This of course also includes queries at all. But they are mostly needed for another aspect of databases anyway: You store data normalised with removed redundancy and put it together for display and modification. Eg you have a cities table with one NY record and if you query addresses your result will most probably have many records displaying NY as the city of the adress, while you store addresses only referencing NY as their city by a key. If you make data normalisation one of the most important rules of your database, because it's done for data integrity and more such high quality values, you need to put together data anyway and then it has no big advantage to be able to directly show a table inside a form. That's also a reason client-server is the enterprise solution to work on data.

Bye, Olaf.
mjacobs2929Author Commented:
thanks chaps. Plenty to think about and new tricks to learn.

Just in answer to Pcelba's question re why the 40,000 records are needed. It's a fairly typical requirement for users of my software that they spend a considerable amount of time performing fine grained analysis. In the Sales Rep year on year example they need to know the volume and value of sales, by product, made by each rep to each of their accounts for the most recent 12 months and to see the results for the previous 12 months alongside. That requires every single line item, for both periods, to be retrieved for the analysis to be possible.  Furthermore, all the data has to available prior to the start of the analysis, so we can't cheat by starting it and allowing the remaining data to arrive later. Nor, indeed, given that the network query only takes 15 seconds, do we need to.

My conclusion, following this enlightening thread, is that I'll stick with the pure VFP for this particular application. It's already close on 2 million lines of code and the prospect of re-engineering that for Client Server looks like it would be far more effort than it's worth, particularly as my target market are SMEs with, typically, fewer than 50 workstations, for whom the VFP on a LAN seems to be more than adequate. But I do work on other projects and some of those do indeed need scaling to, potentially, millions of users, so I'm going to start the process of migrating that kind of development to the Client Server model.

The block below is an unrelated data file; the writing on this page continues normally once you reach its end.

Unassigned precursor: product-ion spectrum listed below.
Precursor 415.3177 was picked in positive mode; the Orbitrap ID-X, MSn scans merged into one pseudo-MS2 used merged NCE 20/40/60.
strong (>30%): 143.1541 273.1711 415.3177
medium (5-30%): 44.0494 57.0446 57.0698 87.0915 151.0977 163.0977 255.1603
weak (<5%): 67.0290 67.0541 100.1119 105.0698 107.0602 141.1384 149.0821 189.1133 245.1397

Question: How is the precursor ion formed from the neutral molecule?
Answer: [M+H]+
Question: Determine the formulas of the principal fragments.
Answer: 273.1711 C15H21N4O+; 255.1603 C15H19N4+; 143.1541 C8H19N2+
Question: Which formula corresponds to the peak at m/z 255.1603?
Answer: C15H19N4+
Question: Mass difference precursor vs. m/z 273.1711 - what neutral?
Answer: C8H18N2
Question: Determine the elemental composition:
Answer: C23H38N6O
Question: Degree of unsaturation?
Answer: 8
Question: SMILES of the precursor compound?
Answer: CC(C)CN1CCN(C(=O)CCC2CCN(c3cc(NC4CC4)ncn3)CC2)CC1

I now propose to close this question and split the points.

Thanks a lot for sharing your insights.
Yes, the application port is always very expensive... but that's the life.

I also like Olaf's comments.

Thanks for the points.
Olaf DoschkeSoftware DeveloperCommented:
First, thanks for closing this, it was a nice discussion.

>fine grained analysis
As a user you'd typically not do analysis of so many records in a form, but by exporting them to eg Excel and work on them there. Well Excel is always the bad reputation example, there are other things like software specialised on statistical analysis.

I also have to do some of these yearly exports and wonder, if it wouldn't be faster to already aggregate most of the data in the different ways the need to view on them. But it's true you only get the ideas of what to look at, if you don't just get monthly or even just quartley key values and still don't know what to change to make the next quarter or year a bigger business success.

I assume it's that way, because scrolling through 4000 grid lines will not give you an overview, you'll use that data to look at it from different angles and management doing that isn't bad at it, they just should sometimes work more directly with database experts. Another hint, what technology offers for this kind of number crunching is a different form of MSSQL databases: Online Analytical Processing (OLAP) Cubes.

Bye, Olaf.